Teachers Union SHATTERED – GOP Gov Deals Death Blow

(DailyVantage.com) – This week, Tennessee Governor Bill Lee signed into law a bill that gives teachers the largest pay increase in the state’s history and ensures that union membership dues are not automatically deducted by school districts, the Chattanoogan reported.

With the “Teacher Paycheck Protection Act,” Tennessee will become one of the top ten states for teacher’s pay, raising the minimum salary to $50,000 a year by 2026, a significant bump in pay from 2019 when the minimum salary was $35,000.

Additionally, teachers and taxpayers in the state will be protected by ensuring that the school district does not automatically deduct union membership dues from teachers’ paychecks.

During the signing ceremony, Senate Majority Leader Jack Johnson, the bill’s sponsor, said the Teacher Paycheck Protection Act will “enhance the quality” of Tennesee’s education system by helping to “attract and retain talented teachers.”

House Majority Leader, Republican William Lamberth, said investing in those who “guide, teach, and nurture” students will pay “big dividends down the road.” Lambert lauded Governor Lee and the General Assembly for prioritizing students and elevating teachers which he said will prove “transformative” for Tennessee.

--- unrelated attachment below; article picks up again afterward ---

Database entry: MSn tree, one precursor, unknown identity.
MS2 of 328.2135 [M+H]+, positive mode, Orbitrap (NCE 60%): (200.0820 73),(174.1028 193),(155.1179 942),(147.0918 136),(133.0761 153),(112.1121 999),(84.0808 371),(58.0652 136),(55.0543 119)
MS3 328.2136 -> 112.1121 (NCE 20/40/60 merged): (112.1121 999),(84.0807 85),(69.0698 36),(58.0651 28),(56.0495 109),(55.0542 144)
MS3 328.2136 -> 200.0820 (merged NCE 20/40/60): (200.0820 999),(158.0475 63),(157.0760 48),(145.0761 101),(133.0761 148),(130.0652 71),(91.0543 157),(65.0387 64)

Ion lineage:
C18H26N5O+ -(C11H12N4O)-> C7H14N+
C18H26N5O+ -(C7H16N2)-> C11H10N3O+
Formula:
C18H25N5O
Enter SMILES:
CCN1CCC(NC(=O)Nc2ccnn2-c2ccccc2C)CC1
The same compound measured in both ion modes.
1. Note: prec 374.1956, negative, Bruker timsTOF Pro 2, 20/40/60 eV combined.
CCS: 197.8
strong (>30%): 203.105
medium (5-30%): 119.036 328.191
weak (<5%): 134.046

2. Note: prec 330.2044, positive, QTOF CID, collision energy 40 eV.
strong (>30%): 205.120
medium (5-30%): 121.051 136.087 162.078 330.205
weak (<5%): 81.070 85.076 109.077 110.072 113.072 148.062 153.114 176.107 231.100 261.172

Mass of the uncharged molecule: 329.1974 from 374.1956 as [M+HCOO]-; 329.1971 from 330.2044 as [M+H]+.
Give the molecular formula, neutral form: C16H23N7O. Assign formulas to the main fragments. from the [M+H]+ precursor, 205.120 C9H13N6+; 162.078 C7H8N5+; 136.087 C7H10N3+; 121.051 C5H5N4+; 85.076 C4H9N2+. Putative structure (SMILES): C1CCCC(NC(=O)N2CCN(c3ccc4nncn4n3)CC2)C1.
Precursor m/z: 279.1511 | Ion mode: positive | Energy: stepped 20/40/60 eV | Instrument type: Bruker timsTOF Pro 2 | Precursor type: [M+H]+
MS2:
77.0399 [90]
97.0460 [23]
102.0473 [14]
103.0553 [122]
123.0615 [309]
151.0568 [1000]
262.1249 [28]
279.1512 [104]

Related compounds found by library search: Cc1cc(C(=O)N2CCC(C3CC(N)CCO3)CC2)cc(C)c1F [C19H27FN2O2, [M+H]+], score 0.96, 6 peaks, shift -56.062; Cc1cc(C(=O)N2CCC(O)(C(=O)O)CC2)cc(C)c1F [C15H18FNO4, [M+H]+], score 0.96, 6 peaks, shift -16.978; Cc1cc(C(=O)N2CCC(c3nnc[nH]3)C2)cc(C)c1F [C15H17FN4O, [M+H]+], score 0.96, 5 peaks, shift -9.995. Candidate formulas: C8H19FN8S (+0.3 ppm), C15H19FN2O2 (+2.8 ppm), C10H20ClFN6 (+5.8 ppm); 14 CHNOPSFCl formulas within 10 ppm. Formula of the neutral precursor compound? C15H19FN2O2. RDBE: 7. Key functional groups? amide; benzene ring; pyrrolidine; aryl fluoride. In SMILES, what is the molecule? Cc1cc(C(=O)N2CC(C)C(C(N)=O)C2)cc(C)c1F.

Lamberth added that the historic pay raise will “create a pipeline of highly effective and talented” teachers.

Republican state Senator Bill Powers, who helped steer the legislation through the state Senate, said offering competitive salaries will enable the state to “recruit talented individuals” while mitigating any shortages in teachers.

Republican state Rep. Debra Moody described the Teacher Paycheck Protection Act as the largest pay increase for teachers in the state’s history that will also protect taxpayer dollars from being used to benefit teachers’ unions.

Earlier this month, Florida Governor Ron DeSantis signed into law a bill that will prevent public union dues from being automatically deducted from paychecks, allowing union members to pay dues separately.

Several Florida teachers’ unions have sued the state, arguing that the law would place additional restrictions on union members.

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